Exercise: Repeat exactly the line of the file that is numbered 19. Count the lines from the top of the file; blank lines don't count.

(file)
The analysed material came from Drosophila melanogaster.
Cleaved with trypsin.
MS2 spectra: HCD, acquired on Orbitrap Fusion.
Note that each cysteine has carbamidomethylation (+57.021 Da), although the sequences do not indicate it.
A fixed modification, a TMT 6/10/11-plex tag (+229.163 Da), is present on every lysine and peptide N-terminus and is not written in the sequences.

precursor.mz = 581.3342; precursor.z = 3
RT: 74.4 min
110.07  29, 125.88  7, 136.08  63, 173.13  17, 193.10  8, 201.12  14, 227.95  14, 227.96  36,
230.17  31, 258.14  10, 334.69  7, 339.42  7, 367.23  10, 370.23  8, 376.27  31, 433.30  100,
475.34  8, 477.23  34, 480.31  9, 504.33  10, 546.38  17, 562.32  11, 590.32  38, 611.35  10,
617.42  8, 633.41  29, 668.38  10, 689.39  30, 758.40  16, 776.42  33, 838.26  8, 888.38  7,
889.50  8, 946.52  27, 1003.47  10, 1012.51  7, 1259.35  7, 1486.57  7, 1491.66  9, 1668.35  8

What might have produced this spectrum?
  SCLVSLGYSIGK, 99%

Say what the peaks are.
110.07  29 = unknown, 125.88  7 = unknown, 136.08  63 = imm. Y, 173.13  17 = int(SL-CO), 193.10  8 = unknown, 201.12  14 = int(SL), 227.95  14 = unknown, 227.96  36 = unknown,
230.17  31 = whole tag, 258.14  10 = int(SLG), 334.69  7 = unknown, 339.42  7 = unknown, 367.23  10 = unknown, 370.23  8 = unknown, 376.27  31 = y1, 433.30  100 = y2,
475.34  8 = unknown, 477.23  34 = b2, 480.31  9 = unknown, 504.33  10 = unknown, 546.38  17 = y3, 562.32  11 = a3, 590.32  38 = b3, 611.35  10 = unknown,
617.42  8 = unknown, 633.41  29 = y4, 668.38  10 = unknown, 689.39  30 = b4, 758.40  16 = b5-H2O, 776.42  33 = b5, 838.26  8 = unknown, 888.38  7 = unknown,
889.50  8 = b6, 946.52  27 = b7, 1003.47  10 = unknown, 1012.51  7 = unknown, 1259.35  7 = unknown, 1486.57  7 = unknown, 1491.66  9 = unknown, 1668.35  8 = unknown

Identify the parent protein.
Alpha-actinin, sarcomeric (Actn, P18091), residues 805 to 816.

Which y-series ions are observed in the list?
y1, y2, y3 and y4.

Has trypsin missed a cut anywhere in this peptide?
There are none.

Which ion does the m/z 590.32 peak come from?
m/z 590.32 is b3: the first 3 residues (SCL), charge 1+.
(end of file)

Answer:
617.42  8 = unknown, 633.41  29 = y4, 668.38  10 = unknown, 689.39  30 = b4, 758.40  16 = b5-H2O, 776.42  33 = b5, 838.26  8 = unknown, 888.38  7 = unknown,